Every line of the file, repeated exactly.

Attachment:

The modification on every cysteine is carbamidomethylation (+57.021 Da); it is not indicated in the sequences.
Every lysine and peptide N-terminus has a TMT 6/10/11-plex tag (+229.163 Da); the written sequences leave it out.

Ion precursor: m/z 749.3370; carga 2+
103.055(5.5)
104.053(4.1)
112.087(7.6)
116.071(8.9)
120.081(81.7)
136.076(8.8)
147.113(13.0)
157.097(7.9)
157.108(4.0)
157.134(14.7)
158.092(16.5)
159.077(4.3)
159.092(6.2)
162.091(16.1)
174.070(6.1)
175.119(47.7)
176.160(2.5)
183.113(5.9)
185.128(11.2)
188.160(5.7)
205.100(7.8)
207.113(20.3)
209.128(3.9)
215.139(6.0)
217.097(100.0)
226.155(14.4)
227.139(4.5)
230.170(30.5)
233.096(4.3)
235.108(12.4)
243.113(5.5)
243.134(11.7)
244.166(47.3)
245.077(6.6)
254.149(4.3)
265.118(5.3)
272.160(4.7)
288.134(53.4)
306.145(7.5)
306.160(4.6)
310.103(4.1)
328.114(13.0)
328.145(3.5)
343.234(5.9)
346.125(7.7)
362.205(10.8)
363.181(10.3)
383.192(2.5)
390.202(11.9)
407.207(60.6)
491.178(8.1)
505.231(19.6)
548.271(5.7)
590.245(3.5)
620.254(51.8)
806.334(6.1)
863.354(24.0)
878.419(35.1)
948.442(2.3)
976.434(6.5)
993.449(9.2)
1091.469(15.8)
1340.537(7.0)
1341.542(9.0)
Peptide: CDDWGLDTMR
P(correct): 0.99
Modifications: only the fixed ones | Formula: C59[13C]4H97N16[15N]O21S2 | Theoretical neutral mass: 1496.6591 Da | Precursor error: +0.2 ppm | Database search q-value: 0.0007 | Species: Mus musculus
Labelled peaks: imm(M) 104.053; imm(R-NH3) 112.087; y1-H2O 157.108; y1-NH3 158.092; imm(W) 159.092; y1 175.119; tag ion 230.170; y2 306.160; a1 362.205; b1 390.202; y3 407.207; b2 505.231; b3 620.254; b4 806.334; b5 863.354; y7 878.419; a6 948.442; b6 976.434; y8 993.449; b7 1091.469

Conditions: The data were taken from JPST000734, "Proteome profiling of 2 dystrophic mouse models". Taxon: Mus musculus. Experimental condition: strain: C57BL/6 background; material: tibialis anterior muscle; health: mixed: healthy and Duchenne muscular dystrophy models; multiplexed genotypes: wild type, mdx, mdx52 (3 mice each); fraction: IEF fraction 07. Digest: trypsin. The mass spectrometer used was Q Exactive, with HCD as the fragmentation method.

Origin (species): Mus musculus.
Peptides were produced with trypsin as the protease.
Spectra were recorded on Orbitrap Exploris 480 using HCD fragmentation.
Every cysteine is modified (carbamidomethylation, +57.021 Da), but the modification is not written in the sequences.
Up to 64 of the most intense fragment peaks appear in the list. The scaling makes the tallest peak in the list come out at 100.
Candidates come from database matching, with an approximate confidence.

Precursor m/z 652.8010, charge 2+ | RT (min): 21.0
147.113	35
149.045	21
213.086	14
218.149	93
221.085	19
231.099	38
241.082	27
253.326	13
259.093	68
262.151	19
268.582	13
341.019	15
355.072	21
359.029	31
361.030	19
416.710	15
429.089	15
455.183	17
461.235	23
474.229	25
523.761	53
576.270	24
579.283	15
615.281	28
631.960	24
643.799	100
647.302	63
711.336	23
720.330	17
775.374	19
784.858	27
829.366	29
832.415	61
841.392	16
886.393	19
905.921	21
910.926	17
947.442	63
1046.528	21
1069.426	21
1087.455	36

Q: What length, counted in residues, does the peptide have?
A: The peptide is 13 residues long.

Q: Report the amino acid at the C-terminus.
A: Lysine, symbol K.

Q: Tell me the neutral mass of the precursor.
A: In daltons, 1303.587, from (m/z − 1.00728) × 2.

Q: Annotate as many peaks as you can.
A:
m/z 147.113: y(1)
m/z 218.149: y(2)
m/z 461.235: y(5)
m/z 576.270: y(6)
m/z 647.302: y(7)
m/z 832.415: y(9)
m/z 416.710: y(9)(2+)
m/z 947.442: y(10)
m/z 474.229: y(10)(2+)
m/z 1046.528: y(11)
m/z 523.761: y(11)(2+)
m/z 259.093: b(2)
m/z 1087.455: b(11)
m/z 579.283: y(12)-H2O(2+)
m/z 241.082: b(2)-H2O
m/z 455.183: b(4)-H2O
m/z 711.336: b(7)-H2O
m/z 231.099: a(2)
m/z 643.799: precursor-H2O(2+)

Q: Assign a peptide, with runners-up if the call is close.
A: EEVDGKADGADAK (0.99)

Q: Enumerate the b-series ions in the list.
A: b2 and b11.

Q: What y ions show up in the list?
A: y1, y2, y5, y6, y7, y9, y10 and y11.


The modification on every cysteine is carbamidomethylation (+57.021 Da); it is not indicated in the sequences.
Every lysine and peptide N-terminus has a TMT 6/10/11-plex tag (+229.163 Da); the written sequences leave it out.

Ion precursor: m/z 749.3370; carga 2+
103.055(5.5)
104.053(4.1)
112.087(7.6)
116.071(8.9)
120.081(81.7)
136.076(8.8)
147.113(13.0)
157.097(7.9)
157.108(4.0)
157.134(14.7)
158.092(16.5)
159.077(4.3)
159.092(6.2)
162.091(16.1)
174.070(6.1)
175.119(47.7)
176.160(2.5)
183.113(5.9)
185.128(11.2)
188.160(5.7)
205.100(7.8)
207.113(20.3)
209.128(3.9)
215.139(6.0)
217.097(100.0)
226.155(14.4)
227.139(4.5)
230.170(30.5)
233.096(4.3)
235.108(12.4)
243.113(5.5)
243.134(11.7)
244.166(47.3)
245.077(6.6)
254.149(4.3)
265.118(5.3)
272.160(4.7)
288.134(53.4)
306.145(7.5)
306.160(4.6)
310.103(4.1)
328.114(13.0)
328.145(3.5)
343.234(5.9)
346.125(7.7)
362.205(10.8)
363.181(10.3)
383.192(2.5)
390.202(11.9)
407.207(60.6)
491.178(8.1)
505.231(19.6)
548.271(5.7)
590.245(3.5)
620.254(51.8)
806.334(6.1)
863.354(24.0)
878.419(35.1)
948.442(2.3)
976.434(6.5)
993.449(9.2)
1091.469(15.8)
1340.537(7.0)
1341.542(9.0)
Peptide: CDDWGLDTMR
P(correct): 0.99
Modifications: only the fixed ones | Formula: C59[13C]4H97N16[15N]O21S2 | Theoretical neutral mass: 1496.6591 Da | Precursor error: +0.2 ppm | Database search q-value: 0.0007 | Species: Mus musculus
Labelled peaks: imm(M) 104.053; imm(R-NH3) 112.087; y1-H2O 157.108; y1-NH3 158.092; imm(W) 159.092; y1 175.119; tag ion 230.170; y2 306.160; a1 362.205; b1 390.202; y3 407.207; b2 505.231; b3 620.254; b4 806.334; b5 863.354; y7 878.419; a6 948.442; b6 976.434; y8 993.449; b7 1091.469

Conditions: The data were taken from JPST000734, "Proteome profiling of 2 dystrophic mouse models". Taxon: Mus musculus. Experimental condition: strain: C57BL/6 background; material: tibialis anterior muscle; health: mixed: healthy and Duchenne muscular dystrophy models; multiplexed genotypes: wild type, mdx, mdx52 (3 mice each); fraction: IEF fraction 07. Digest: trypsin. The mass spectrometer used was Q Exactive, with HCD as the fragmentation method.

Origin (species): Mus musculus.
Peptides were produced with trypsin as the protease.
Spectra were recorded on Orbitrap Exploris 480 using HCD fragmentation.
Every cysteine is modified (carbamidomethylation, +57.021 Da), but the modification is not written in the sequences.
Up to 64 of the most intense fragment peaks appear in the list. The scaling makes the tallest peak in the list come out at 100.
Candidates come from database matching, with an approximate confidence.

Precursor m/z 652.8010, charge 2+ | RT (min): 21.0
147.113	35
149.045	21
213.086	14
218.149	93
221.085	19
231.099	38
241.082	27
253.326	13
259.093	68
262.151	19
268.582	13
341.019	15
355.072	21
359.029	31
361.030	19
416.710	15
429.089	15
455.183	17
461.235	23
474.229	25
523.761	53
576.270	24
579.283	15
615.281	28
631.960	24
643.799	100
647.302	63
711.336	23
720.330	17
775.374	19
784.858	27
829.366	29
832.415	61
841.392	16
886.393	19
905.921	21
910.926	17
947.442	63
1046.528	21
1069.426	21
1087.455	36

Q: What length, counted in residues, does the peptide have?
A: The peptide is 13 residues long.

Q: Report the amino acid at the C-terminus.
A: Lysine, symbol K.

Q: Tell me the neutral mass of the precursor.
A: In daltons, 1303.587, from (m/z − 1.00728) × 2.

Q: Annotate as many peaks as you can.
A:
m/z 147.113: y(1)
m/z 218.149: y(2)
m/z 461.235: y(5)
m/z 576.270: y(6)
m/z 647.302: y(7)
m/z 832.415: y(9)
m/z 416.710: y(9)(2+)
m/z 947.442: y(10)
m/z 474.229: y(10)(2+)
m/z 1046.528: y(11)
m/z 523.761: y(11)(2+)
m/z 259.093: b(2)
m/z 1087.455: b(11)
m/z 579.283: y(12)-H2O(2+)
m/z 241.082: b(2)-H2O
m/z 455.183: b(4)-H2O
m/z 711.336: b(7)-H2O
m/z 231.099: a(2)
m/z 643.799: precursor-H2O(2+)

Q: Assign a peptide, with runners-up if the call is close.
A: EEVDGKADGADAK (0.99)

Q: Enumerate the b-series ions in the list.
A: b2 and b11.

Q: What y ions show up in the list?
A: y1, y2, y5, y6, y7, y9, y10 and y11.